“I think the queer community, as a whole, has some work to do in terms of being fully intersectional, diverse, and inclusive.”
What’s your take on inclusivity within the queer community?
I think the queer community is a magical place, one in which each person is free to write their own script for how they want to exist, live and love. But we are still divided, especially along lines of race and class. I think the queer community, as a whole, has some work to do in terms of being fully intersectional, diverse, and inclusive.
Your latest book, Look at me like you love me puts the focus on individuals instead of communities. How has your perception of family changed over the years?
This is an interesting question, as I think of family in both an immediate and communal way. I have been working on a body of work documenting my own immediate family, which includes my partner and our daughter as well as my mom and her partner, for over a decade now. I’m interested in how these relationships change and grow over time and am also invested in creating representations of queer families and queer parenting, which are still lacking.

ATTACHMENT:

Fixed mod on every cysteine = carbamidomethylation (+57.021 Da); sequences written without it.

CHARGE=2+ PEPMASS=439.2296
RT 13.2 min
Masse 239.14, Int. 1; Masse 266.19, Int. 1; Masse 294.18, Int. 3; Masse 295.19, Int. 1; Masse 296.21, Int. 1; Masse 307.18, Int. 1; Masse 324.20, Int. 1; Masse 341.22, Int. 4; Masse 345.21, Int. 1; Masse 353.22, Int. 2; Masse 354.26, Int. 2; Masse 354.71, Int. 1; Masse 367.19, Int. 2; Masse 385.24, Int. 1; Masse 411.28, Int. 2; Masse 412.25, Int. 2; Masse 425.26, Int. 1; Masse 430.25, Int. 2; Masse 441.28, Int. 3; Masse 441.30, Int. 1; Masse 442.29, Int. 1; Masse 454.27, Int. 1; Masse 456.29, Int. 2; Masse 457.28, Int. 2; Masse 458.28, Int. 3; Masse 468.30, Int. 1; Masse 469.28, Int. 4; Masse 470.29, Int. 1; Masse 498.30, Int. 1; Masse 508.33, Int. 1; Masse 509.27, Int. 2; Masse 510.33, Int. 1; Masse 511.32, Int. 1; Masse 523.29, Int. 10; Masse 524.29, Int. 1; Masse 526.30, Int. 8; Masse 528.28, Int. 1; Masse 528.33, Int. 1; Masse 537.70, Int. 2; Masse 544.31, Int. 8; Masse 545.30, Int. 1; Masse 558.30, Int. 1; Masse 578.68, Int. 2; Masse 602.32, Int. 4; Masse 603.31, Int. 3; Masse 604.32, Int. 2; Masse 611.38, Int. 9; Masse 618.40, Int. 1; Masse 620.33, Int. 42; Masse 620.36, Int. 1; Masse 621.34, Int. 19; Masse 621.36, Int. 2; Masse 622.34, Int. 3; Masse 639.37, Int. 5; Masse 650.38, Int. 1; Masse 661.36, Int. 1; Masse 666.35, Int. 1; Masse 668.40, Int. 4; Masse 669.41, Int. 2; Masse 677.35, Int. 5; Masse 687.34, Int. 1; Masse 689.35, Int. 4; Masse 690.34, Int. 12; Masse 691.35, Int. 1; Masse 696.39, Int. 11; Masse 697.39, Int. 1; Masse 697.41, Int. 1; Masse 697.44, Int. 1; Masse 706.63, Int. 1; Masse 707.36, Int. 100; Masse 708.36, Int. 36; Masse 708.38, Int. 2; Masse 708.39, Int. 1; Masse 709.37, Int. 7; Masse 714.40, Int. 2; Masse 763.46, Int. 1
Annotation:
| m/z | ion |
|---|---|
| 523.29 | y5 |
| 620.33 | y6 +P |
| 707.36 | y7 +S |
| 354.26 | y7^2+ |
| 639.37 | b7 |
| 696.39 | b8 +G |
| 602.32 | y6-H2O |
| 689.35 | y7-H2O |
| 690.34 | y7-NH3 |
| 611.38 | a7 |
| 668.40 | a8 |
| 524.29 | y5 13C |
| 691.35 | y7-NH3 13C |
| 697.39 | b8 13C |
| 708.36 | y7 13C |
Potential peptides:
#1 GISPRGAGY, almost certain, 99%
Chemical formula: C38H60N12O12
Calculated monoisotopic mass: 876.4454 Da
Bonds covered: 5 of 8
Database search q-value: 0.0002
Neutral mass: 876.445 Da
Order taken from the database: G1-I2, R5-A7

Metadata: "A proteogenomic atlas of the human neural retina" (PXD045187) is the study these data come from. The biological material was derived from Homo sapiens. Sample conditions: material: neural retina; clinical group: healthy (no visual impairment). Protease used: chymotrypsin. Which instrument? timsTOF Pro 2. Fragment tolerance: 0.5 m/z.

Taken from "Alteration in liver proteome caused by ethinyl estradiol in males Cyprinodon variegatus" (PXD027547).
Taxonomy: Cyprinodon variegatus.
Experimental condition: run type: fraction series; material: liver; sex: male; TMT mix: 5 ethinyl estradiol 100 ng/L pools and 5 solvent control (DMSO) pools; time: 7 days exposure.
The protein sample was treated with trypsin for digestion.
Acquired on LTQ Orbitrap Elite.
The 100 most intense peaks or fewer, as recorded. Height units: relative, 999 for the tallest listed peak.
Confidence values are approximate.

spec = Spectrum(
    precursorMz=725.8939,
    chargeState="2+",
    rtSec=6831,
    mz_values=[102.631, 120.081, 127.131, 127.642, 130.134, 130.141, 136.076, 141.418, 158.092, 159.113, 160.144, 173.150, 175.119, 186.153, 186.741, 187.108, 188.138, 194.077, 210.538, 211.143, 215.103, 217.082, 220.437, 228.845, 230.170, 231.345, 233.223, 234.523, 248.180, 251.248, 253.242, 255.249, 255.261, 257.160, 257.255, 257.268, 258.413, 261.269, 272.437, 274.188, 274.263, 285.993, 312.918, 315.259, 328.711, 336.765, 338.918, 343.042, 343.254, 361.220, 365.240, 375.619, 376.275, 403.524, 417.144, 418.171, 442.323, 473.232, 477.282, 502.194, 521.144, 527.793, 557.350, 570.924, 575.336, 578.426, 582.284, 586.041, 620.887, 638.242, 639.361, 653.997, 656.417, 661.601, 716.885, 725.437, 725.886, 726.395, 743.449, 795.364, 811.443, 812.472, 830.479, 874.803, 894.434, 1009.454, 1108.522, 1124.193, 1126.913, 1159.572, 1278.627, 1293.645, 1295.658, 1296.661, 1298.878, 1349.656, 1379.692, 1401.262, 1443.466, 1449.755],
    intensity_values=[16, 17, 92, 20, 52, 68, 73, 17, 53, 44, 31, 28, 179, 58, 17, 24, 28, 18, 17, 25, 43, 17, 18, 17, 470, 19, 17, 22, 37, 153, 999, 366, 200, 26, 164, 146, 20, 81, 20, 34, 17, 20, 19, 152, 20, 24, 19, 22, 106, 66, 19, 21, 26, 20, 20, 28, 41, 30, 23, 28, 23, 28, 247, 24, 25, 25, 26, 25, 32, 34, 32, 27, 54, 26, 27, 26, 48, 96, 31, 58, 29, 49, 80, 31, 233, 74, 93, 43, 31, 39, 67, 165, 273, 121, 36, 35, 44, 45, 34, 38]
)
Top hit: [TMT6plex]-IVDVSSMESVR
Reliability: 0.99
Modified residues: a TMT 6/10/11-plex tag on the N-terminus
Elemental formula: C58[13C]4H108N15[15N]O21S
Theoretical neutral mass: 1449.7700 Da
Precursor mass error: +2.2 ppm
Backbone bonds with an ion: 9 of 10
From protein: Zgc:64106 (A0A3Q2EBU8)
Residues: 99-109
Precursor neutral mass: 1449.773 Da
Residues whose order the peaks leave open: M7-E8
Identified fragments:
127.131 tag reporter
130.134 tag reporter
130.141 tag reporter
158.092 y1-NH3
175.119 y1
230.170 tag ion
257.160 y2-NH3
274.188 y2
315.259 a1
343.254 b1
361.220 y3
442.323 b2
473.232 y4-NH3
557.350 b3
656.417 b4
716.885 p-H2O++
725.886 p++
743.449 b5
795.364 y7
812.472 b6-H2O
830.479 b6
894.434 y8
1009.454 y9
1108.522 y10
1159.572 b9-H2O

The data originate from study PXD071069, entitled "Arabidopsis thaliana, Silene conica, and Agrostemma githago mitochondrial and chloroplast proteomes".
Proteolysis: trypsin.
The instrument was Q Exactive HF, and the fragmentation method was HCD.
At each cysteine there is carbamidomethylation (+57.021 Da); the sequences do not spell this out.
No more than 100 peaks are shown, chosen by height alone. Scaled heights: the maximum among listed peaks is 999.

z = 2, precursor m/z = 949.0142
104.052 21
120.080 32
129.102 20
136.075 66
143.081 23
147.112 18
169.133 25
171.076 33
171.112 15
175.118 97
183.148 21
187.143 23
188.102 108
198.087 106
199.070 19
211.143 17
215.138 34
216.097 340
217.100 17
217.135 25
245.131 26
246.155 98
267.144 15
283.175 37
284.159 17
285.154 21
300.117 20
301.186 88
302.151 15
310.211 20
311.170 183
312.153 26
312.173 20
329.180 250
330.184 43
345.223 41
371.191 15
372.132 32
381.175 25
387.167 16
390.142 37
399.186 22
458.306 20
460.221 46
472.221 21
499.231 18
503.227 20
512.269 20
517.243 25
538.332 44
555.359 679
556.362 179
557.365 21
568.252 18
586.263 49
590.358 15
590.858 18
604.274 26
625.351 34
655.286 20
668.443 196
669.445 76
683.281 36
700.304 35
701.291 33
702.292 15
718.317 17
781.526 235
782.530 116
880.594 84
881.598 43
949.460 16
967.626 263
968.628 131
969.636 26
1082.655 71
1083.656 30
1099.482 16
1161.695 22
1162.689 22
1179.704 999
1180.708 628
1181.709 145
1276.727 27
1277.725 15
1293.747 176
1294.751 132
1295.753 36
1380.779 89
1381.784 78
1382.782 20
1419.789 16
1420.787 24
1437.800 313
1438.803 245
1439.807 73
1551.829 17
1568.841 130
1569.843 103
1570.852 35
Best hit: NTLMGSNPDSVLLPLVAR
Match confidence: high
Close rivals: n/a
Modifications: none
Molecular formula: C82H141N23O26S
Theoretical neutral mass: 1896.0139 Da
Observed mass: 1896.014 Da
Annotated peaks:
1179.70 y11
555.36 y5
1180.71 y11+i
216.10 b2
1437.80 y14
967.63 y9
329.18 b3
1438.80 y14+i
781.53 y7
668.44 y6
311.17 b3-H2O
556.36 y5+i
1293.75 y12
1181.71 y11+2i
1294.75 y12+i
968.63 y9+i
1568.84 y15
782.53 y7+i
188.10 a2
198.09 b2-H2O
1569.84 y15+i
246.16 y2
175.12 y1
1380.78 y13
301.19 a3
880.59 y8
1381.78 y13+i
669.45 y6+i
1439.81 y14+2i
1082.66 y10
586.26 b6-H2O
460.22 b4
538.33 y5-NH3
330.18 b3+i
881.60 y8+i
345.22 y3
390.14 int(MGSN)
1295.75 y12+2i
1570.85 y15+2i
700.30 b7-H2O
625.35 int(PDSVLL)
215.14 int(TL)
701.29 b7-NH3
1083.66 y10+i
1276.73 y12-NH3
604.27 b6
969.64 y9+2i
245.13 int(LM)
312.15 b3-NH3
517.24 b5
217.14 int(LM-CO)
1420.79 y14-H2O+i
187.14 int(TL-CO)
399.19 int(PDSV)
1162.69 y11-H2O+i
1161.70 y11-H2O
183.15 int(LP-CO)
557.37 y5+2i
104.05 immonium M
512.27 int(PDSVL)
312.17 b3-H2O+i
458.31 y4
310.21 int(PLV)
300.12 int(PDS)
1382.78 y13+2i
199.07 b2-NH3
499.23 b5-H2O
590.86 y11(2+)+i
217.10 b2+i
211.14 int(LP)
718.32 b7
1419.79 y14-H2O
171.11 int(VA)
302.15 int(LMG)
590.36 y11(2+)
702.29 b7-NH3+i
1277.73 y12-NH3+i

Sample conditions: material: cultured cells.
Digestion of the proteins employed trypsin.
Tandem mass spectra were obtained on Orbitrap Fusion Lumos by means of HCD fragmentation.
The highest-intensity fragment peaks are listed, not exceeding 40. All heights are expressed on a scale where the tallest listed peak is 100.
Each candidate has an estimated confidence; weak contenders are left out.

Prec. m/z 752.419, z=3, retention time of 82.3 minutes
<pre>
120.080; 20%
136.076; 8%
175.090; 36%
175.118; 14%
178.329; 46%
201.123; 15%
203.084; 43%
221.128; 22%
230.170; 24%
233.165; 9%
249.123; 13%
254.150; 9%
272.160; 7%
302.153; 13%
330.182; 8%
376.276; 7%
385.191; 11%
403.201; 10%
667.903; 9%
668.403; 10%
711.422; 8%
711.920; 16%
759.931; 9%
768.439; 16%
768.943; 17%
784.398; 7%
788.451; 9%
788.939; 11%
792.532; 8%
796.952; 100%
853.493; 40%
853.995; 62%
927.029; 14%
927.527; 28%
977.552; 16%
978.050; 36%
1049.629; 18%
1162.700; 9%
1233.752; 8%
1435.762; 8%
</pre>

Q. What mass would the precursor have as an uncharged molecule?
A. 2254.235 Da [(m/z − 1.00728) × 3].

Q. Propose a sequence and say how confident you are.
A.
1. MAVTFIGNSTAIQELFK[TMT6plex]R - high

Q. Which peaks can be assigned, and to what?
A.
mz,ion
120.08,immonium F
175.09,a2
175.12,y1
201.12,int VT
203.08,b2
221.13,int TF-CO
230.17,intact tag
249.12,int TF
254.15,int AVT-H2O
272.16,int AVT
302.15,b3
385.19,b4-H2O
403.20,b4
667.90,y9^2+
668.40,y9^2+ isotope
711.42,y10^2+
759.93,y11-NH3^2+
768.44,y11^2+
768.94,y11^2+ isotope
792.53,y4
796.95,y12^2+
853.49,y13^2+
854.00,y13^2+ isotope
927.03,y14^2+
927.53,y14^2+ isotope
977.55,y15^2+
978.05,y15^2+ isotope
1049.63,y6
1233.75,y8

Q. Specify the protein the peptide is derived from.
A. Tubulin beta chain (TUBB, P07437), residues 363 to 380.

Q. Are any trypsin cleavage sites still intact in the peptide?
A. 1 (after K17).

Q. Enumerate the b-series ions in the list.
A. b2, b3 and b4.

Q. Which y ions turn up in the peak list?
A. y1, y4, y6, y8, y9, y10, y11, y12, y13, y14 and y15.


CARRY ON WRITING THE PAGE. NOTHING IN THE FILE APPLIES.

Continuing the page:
But I also think of family on a broader, communal scale. Look at me like you love me is about a lot of things – personhood, intimacy, loss, desire – but it’s also about how we connect with others in a meaningful way and how our own identities are validated by being in relationship with others, whether romantic, platonic, familial, or communal.
How do you choose and approach the people you photograph?
I am drawn to the people I photograph on an energetic level; there is something about them that I respond to in a visceral way. I am interested in people who are comfortable with who they are and who are able to be open and honest and engage in a meaningful emotional exchange with me. My work depends upon the full consent and participation of my subjects, so I’m only interested in photographing people who actively want to collaborate with me.
I’m especially drawn to people who embody both strength and gentleness, particularly when their identity requires them to actively push against societal expectations. I’m also interested in a gentler, more complex version of masculinity than the one we see in the mainstream. Finally, there is sometimes a kind of mirroring that takes place between me and the person I’m photographing; I see myself reflected in them, or I see part of them reflected in me.